They are replacing them in Germany if they have stress fractures, Shikitar had a couple, both with stress fractures, I don't know if he had any joy replacing them. Come to think of it he hasn't been on here for a while. If they pressure tested them as they should be doing there wouldn't be all this fuss. I see the Yanks are grumbling now and posting pic's.I have one of the original Fermzillas that does have stress cracks in the neck. Should I contact the NZ supplier for this or arrange someone to hydrotest it?
The only way you're really going to know accurately how much pressure is present is by attaching a blowtie spunding valve & pressure guage such as the following; Integrated Gauge BlowTie Spunding Valve Kit (0-15psi) to the Input/Gas input connector of the FermZilla.A California home brewer here, with my first batch going in my second FermZilla (27L). I brew mostly NEIPAs and like to add my dry hops just as active fermentation begins to slow. Up to that point, I use a blowoff hose, but after adding the dry hops (purged with CO2, through the collection jar), I swap out the blowoff hose for a gas connector, then add a bit of pressure (2 psi), mainly to protect against oxygen exposure. After the dry hops have been in the beer for 3-4 days, I like to remove whatever trub and hop residue I can. To do this, I remove the gas line, slowly release pressure through the PRV, then close the butterfly valve and remove and empty the jar. Sometimes I do this a second time. After that, I cold crash for a couple of days before transferring to a keg.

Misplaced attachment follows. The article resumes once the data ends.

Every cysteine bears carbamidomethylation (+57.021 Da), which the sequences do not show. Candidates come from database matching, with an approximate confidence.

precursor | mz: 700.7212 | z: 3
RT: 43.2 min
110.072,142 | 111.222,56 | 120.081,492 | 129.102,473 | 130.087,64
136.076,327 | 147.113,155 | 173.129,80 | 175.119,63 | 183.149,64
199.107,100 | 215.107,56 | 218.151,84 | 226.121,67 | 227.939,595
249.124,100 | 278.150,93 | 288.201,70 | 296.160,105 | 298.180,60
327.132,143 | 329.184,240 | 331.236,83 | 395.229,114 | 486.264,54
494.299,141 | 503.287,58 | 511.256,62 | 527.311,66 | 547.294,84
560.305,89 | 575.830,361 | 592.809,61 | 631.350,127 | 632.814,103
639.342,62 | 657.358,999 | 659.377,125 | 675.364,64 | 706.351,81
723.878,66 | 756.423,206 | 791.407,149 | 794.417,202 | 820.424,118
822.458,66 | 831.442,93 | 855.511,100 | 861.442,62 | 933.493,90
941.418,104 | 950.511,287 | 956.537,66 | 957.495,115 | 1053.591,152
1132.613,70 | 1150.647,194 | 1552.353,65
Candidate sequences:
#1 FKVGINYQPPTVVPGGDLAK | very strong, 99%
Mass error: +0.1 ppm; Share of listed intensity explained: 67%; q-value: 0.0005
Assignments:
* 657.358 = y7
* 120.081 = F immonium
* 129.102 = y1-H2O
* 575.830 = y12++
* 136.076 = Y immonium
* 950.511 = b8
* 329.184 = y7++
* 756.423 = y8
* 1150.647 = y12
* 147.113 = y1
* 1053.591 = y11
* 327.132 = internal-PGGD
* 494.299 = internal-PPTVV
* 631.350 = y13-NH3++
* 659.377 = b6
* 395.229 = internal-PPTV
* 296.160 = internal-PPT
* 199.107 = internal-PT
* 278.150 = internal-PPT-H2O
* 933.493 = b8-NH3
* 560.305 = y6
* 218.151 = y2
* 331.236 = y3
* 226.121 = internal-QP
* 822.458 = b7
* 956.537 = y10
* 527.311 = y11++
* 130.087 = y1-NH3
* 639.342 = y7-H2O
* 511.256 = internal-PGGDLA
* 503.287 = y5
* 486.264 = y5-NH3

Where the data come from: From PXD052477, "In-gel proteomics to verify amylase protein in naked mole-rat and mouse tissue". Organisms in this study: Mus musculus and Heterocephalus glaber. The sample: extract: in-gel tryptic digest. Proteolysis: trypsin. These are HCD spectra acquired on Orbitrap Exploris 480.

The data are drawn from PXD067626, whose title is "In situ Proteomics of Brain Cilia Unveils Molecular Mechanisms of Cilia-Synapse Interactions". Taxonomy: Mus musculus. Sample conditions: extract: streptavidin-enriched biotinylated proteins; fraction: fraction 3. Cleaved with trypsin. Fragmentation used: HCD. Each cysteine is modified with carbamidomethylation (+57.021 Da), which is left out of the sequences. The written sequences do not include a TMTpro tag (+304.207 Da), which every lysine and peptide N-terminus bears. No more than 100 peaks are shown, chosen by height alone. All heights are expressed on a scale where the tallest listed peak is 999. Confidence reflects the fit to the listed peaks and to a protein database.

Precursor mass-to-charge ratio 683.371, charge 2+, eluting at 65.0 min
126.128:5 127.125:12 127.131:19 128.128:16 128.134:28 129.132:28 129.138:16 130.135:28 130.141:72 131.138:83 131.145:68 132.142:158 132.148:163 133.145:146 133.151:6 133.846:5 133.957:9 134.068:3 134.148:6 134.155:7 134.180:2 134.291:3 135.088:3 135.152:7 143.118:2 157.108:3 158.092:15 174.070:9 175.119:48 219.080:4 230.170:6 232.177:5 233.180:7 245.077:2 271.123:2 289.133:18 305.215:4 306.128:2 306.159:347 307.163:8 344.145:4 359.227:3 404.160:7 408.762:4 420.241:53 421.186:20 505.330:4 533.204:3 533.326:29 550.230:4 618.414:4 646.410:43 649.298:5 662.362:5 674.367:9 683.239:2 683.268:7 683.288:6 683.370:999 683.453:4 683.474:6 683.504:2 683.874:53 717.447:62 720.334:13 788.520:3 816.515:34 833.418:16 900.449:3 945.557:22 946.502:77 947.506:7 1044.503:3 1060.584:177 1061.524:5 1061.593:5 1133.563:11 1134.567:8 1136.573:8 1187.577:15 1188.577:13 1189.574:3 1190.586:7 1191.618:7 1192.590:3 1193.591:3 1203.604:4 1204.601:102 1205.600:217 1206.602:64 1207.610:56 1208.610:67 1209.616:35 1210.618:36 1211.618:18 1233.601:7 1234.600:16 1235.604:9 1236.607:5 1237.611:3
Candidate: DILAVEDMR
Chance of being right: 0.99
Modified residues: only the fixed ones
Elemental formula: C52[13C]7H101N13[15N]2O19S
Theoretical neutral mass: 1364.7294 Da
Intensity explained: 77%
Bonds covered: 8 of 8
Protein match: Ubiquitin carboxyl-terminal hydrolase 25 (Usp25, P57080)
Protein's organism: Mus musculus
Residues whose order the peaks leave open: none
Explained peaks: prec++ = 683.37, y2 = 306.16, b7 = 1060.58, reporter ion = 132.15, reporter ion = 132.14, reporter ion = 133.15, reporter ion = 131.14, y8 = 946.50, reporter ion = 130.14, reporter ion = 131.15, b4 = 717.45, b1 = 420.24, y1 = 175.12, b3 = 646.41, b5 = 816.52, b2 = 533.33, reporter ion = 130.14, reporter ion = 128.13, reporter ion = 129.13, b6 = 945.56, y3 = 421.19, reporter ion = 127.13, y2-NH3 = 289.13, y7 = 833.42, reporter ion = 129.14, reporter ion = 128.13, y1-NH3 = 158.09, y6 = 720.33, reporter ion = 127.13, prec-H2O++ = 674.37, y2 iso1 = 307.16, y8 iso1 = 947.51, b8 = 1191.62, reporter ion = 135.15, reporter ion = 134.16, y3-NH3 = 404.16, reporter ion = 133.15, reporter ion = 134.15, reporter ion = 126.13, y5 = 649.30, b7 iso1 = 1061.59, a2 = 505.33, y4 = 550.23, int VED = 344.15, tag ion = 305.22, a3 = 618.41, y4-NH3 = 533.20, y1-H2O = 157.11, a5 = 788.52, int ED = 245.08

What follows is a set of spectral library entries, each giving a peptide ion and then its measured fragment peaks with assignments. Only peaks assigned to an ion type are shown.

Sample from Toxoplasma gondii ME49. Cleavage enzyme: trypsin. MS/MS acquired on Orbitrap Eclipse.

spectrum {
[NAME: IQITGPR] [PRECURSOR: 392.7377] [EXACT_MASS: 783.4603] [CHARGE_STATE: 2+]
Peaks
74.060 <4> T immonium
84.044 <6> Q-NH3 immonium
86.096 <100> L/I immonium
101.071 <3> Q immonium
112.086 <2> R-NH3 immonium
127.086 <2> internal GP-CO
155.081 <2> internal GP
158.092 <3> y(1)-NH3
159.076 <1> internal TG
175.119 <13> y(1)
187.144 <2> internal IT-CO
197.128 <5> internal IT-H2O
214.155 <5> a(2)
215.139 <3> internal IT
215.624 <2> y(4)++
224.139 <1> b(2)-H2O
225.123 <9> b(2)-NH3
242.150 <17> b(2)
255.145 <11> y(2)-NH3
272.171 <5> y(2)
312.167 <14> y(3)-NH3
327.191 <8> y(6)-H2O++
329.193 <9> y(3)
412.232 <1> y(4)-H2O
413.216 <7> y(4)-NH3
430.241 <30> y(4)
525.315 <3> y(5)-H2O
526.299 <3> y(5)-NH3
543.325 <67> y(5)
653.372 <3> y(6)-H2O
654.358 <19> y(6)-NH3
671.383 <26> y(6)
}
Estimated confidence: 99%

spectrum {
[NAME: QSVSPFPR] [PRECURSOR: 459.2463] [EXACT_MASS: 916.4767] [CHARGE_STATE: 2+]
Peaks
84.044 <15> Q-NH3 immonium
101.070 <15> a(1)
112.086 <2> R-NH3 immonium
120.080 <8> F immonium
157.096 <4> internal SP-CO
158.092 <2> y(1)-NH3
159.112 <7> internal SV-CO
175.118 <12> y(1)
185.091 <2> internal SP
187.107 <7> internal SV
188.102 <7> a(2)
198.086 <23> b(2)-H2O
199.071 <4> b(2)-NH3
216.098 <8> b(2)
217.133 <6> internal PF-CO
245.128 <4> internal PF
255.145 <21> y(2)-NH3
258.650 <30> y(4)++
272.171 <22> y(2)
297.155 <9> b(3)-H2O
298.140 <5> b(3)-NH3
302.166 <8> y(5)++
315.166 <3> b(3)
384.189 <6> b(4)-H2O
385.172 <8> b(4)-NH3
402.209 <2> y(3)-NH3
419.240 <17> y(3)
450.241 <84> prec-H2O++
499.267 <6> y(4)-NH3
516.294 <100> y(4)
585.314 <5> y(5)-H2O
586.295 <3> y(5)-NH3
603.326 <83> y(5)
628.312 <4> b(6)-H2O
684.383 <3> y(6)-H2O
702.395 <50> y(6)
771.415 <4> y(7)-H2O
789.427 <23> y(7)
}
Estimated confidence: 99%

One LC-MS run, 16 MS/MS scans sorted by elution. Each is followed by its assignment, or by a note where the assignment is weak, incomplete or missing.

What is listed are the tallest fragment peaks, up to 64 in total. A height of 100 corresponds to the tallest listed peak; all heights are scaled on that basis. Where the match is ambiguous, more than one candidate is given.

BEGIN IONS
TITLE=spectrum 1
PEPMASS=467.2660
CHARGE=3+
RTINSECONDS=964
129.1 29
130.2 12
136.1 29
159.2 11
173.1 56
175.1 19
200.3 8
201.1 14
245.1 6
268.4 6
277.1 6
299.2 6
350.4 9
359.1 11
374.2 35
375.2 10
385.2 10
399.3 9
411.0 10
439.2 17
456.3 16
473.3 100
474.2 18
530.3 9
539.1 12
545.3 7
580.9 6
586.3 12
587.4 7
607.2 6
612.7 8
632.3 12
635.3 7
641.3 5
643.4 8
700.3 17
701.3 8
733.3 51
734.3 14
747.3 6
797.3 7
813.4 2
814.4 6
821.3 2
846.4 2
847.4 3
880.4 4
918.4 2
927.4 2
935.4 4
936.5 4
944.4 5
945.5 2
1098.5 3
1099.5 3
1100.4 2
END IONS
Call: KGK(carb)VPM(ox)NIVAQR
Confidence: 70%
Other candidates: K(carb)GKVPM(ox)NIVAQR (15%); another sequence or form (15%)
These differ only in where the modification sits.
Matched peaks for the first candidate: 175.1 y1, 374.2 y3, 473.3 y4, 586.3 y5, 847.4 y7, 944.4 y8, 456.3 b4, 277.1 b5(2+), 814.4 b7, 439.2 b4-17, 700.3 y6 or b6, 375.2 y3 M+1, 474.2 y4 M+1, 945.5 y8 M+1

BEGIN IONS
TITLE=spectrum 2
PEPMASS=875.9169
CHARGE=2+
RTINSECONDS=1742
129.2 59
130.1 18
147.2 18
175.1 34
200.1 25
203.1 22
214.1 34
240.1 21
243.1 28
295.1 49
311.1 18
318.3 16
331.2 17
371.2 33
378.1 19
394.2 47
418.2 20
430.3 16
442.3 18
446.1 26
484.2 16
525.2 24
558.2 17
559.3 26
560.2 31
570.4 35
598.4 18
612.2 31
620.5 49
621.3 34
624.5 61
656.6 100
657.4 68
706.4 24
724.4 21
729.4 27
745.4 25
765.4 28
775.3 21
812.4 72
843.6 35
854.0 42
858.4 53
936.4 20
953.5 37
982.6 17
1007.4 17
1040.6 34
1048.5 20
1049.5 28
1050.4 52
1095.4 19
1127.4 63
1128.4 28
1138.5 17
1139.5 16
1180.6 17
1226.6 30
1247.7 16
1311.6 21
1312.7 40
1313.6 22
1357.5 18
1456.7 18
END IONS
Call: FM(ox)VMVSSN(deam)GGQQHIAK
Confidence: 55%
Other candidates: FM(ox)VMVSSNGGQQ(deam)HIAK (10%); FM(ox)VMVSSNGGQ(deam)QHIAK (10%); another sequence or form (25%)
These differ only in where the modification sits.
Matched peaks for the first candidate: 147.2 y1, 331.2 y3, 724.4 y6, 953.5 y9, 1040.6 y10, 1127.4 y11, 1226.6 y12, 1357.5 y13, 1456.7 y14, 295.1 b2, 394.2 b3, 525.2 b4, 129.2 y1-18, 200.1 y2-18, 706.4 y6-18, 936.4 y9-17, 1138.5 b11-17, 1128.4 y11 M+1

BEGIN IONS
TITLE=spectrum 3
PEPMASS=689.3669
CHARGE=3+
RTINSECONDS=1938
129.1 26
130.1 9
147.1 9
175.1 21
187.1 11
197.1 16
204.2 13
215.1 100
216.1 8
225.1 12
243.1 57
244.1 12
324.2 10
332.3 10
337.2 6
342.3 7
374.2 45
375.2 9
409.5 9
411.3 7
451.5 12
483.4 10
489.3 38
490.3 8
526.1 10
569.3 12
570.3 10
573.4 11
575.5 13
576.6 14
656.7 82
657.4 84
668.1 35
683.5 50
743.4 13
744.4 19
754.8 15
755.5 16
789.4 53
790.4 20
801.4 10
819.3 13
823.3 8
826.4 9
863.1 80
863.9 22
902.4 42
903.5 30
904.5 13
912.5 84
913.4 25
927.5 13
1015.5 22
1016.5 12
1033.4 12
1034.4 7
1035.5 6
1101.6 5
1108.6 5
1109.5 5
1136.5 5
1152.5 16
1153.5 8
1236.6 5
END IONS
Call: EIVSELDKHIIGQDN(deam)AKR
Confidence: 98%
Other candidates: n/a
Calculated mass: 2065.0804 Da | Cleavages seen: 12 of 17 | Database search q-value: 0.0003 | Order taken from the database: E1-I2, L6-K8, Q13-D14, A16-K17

Today, four days after dry hopping my current batch, a week after brewing, the beer seemed pretty settled, with the collection jar full of hop residue and trub, along with more of the same in the fermenter just above the valve. When I opened the PRV to release the pressure before removing the jar, the beer started bubbling and foaming. I stopped and waited an hour or so for things to settle again. When I tried again later, again the beer started bubbling and foaming as I released pressure. I'm only on my fifth or sixth batch using the FermZilla, but I don't recall getting this agitation and foaming in the past when I released what I thought was only a minimal amount of pressure. I used more dry hops this time around, but only by about an ounce (10 this time; 9 in my last batch)
Any advice? Is the beer absorbing CO2 and getting a bit carbonated when I have it under only about 2 psi (and still at 68-70 degrees F? Should I not be applying any pressure (if I am not already fermenting under pressure). What's causing this foaming as I release pressure? Thanks for any help you can offer.
2 PSI may be enough to pressurise the final brew and cause the foaming otherwise yeah you could just have more than 2psi in the tank also, without the blow-tie setup it is hard to know...Thanks, WEF and duncbrewer. I appreciate the suggestions. Are both of you thinking that the foaming/bubbling I was experiencing was due to the pressure being higher than the 2 psi my regulator indicated, extra pressure from CO2 still being generated by continued fermentation?